Pros: Even heating, inexpensive and durable product. Great for weight lifters.
Cons: Heavy, rust-prone. More likely to degrade in my kitchen than in landfill.
Growing up there was no T-Fal, Cook's Essentials or Calphalon. There was Mom's new-fangled Revere Ware, (the kind with copper bottoms), and Grandma's trusty set of perfectly seasoned Lodge frying pans.
Nestled in the bottom drawer of her big, (60") stove, there was the petite 8", the used-daily 10", the larger 12", and the gargantuan, 2 fisted 15" model. The last one fit over 2 burners, and saw little use save at huge Holiday get-togethers.
It's nice to see that trusty 10" model, available in department stores and even larger supermarkets, and the price, less than $10, makes it great for the first time shopper.
The price is right. The deep, 1 3/4" sides make it large enough to do double duty as a chicken-fryer or small stock pot, (for spaghetti sauce and the like). Acidic foods, like tomato sauce, are bound to give you the benefits of extra elemental iron, (ferrous oxide). Even heating is another plus, with your food tending to brown nicely, and the darned thing is near* indestructible.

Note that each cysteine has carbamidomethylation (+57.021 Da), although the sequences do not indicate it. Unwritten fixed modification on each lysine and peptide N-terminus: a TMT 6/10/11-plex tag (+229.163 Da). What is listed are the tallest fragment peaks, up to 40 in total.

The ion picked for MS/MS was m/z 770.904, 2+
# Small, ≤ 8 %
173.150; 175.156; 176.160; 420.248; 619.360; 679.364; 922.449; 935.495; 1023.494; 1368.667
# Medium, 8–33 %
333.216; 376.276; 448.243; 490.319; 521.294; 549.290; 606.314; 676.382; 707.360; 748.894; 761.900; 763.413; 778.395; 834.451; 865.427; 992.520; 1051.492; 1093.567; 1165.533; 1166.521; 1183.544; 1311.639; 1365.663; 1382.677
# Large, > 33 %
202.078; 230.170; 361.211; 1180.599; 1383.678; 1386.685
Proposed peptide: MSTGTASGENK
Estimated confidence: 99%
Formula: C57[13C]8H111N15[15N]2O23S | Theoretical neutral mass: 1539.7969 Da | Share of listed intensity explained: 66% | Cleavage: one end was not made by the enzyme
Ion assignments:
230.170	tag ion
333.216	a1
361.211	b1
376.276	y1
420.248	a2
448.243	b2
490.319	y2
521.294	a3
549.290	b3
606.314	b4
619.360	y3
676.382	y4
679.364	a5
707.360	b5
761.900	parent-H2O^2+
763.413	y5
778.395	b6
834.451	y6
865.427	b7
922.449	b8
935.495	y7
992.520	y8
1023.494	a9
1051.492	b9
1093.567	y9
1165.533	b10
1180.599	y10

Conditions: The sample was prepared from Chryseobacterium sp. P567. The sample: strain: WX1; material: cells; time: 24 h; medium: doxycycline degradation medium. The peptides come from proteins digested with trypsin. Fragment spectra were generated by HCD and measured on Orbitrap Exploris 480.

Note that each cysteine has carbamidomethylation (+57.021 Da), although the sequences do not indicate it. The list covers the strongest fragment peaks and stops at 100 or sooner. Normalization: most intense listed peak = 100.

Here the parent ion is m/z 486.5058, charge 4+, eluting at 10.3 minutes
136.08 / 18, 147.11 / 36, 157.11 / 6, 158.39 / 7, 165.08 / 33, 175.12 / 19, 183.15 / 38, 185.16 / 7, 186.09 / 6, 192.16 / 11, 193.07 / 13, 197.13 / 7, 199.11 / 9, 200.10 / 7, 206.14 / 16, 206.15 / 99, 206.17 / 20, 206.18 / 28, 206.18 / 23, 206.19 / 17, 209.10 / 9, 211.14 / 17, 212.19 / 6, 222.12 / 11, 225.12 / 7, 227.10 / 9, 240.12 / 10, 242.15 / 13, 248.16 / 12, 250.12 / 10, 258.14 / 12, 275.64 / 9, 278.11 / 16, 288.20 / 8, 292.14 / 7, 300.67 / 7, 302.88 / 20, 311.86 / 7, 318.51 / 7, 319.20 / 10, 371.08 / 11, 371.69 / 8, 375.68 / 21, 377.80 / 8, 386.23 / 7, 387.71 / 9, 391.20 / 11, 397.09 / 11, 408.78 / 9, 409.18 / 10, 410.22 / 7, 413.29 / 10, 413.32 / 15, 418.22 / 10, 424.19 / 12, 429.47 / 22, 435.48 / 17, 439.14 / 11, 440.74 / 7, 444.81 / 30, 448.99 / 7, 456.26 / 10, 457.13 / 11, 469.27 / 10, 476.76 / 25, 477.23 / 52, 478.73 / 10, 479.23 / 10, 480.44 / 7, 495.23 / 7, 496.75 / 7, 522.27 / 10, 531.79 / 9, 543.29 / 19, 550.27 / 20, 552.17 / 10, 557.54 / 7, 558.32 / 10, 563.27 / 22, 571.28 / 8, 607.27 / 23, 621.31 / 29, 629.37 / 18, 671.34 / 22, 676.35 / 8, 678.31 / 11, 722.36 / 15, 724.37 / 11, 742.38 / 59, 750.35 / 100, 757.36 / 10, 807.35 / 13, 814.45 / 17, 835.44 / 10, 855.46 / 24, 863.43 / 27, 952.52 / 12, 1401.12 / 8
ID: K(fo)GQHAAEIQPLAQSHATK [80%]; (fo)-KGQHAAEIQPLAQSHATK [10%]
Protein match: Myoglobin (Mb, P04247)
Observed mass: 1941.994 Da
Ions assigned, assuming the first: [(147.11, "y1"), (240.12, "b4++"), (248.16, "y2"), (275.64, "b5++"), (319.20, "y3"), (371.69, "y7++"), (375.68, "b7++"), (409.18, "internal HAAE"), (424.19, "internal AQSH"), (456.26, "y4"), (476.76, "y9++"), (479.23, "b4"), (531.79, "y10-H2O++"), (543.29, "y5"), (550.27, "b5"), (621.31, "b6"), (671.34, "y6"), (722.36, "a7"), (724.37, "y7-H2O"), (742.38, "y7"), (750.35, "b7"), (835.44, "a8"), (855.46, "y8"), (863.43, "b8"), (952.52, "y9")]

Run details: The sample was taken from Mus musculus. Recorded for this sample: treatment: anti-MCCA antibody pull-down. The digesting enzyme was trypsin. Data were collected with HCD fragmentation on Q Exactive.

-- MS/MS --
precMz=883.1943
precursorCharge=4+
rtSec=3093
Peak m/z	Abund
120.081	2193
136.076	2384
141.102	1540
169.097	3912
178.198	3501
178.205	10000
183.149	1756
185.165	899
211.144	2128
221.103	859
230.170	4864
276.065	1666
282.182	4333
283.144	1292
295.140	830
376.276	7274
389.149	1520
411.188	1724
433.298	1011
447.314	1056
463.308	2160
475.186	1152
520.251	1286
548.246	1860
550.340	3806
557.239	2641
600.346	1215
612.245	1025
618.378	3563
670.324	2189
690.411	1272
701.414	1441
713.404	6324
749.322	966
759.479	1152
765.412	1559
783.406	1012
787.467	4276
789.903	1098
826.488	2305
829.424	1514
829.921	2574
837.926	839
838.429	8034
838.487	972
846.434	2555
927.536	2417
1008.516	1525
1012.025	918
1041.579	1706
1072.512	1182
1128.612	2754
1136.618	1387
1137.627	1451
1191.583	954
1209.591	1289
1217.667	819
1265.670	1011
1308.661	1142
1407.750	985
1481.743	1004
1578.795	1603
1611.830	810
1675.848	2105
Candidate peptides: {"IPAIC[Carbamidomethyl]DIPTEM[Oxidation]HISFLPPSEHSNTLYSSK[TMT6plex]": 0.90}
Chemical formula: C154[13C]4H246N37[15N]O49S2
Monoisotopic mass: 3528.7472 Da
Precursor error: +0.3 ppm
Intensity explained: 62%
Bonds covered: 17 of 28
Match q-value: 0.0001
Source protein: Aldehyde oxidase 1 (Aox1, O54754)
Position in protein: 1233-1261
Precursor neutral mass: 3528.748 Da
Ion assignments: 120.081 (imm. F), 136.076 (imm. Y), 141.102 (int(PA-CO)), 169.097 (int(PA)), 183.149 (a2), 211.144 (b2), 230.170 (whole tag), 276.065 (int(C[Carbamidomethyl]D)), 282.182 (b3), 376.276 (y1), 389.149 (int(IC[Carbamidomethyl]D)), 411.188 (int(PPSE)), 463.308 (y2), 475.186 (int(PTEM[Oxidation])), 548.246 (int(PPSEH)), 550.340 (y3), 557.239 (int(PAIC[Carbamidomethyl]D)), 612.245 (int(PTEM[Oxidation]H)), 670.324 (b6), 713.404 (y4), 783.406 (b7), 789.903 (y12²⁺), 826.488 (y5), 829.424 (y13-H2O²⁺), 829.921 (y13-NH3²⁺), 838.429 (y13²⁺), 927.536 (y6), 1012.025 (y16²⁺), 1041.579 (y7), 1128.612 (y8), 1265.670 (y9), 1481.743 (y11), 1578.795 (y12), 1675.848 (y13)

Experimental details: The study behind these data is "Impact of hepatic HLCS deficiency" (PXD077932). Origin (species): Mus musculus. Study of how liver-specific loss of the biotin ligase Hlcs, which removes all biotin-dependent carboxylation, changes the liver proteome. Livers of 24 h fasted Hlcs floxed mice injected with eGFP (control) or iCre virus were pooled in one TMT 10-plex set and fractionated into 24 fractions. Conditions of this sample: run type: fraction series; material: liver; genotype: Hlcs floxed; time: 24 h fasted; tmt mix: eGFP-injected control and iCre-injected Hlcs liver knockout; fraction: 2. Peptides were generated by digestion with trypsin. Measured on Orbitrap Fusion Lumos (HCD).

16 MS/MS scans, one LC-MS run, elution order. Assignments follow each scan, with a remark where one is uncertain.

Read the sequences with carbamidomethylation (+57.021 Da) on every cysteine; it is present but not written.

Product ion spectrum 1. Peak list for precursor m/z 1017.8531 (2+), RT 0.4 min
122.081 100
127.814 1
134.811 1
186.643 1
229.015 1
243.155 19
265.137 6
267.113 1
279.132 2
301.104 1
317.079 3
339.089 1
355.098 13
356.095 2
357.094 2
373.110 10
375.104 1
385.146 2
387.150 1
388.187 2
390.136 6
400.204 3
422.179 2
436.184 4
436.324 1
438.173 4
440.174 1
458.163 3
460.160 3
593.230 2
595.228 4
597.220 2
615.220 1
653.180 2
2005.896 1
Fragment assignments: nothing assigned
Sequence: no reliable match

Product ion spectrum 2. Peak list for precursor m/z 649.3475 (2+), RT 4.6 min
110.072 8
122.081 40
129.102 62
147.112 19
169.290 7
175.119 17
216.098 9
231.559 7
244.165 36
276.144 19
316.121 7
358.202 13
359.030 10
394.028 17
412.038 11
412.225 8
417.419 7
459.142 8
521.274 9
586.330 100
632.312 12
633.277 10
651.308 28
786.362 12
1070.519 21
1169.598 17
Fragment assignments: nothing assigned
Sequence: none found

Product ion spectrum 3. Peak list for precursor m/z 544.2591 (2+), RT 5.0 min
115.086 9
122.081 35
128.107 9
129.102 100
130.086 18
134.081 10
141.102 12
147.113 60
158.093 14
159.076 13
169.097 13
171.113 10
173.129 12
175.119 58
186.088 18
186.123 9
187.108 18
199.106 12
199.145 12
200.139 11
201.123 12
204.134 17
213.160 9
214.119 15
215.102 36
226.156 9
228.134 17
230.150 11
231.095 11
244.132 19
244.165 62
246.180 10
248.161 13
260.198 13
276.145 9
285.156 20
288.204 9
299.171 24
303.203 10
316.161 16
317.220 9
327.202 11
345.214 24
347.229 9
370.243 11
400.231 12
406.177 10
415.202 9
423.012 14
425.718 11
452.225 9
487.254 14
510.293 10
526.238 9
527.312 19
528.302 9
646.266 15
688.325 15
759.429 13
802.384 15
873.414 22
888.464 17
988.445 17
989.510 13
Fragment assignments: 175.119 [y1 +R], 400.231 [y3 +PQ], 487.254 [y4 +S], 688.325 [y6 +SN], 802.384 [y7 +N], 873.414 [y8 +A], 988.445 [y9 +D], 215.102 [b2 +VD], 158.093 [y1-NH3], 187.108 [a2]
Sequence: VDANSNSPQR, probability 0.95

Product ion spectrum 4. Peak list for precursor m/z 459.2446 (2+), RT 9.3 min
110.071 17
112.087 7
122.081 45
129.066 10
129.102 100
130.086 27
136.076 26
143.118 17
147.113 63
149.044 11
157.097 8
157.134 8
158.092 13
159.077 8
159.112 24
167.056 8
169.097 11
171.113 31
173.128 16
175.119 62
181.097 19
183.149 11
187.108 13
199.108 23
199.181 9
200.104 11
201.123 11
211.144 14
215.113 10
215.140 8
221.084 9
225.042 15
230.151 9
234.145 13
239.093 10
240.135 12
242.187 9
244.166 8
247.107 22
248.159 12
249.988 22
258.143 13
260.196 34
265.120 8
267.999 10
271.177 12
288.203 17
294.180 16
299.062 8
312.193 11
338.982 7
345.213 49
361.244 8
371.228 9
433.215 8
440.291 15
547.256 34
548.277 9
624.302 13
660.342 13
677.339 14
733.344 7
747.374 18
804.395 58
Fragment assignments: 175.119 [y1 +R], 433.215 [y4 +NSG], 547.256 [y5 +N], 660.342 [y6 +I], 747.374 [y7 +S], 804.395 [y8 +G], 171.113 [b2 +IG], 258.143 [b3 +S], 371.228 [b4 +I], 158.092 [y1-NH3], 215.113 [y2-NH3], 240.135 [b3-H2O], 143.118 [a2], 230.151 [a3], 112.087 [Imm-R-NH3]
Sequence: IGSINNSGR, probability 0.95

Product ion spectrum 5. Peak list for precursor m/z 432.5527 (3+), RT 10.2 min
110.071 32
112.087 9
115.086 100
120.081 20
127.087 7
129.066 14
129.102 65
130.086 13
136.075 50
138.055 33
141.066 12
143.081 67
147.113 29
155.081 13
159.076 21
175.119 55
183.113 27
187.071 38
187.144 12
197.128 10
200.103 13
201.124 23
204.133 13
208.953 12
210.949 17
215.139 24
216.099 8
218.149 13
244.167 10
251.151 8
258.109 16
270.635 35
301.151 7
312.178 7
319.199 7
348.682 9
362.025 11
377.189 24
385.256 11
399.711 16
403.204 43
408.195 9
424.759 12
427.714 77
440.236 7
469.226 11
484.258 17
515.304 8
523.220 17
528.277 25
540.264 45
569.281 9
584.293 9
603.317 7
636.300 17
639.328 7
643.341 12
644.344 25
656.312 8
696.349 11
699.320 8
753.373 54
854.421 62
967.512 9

This is one heavy frying pan. The kind used in cartoon skits for banging the heads of wandering husbands, ("that's my story and I'm stickin' to it!"), and once found atop the type of books perfect for pressing dried flowers. It makes a good loud thump when you want to bang something around, but will not endear you to first floor neighbors or loved ones trying to sleep in.
The biggest fault I can find with Lodge, or most any cast iron cookware is how much work it is to clean. Yes, yes, my Grandma told me about seasoning the pan, and how to clean it-never soak it-to prevent *rust from sneakily taking hold. Maybe it's a knee-jerk thing, but back in the days of Revere-stick-to-everything-Ware my Dad taught me to soak everything. So no, this is not your low maintenance product!
Putting It Through The Paces
I only have 1 cast iron skillet left. It's not the perfectly seasoned, well-aged ebony of my Grandma's set, but there isn't any rust formation. After recently testing my new favorite, Cook's Essentials Chef's Pan, I've decided to put this homely Old Faithful to a rather stringent test: browning meat, then preparing a tasty cream gravy.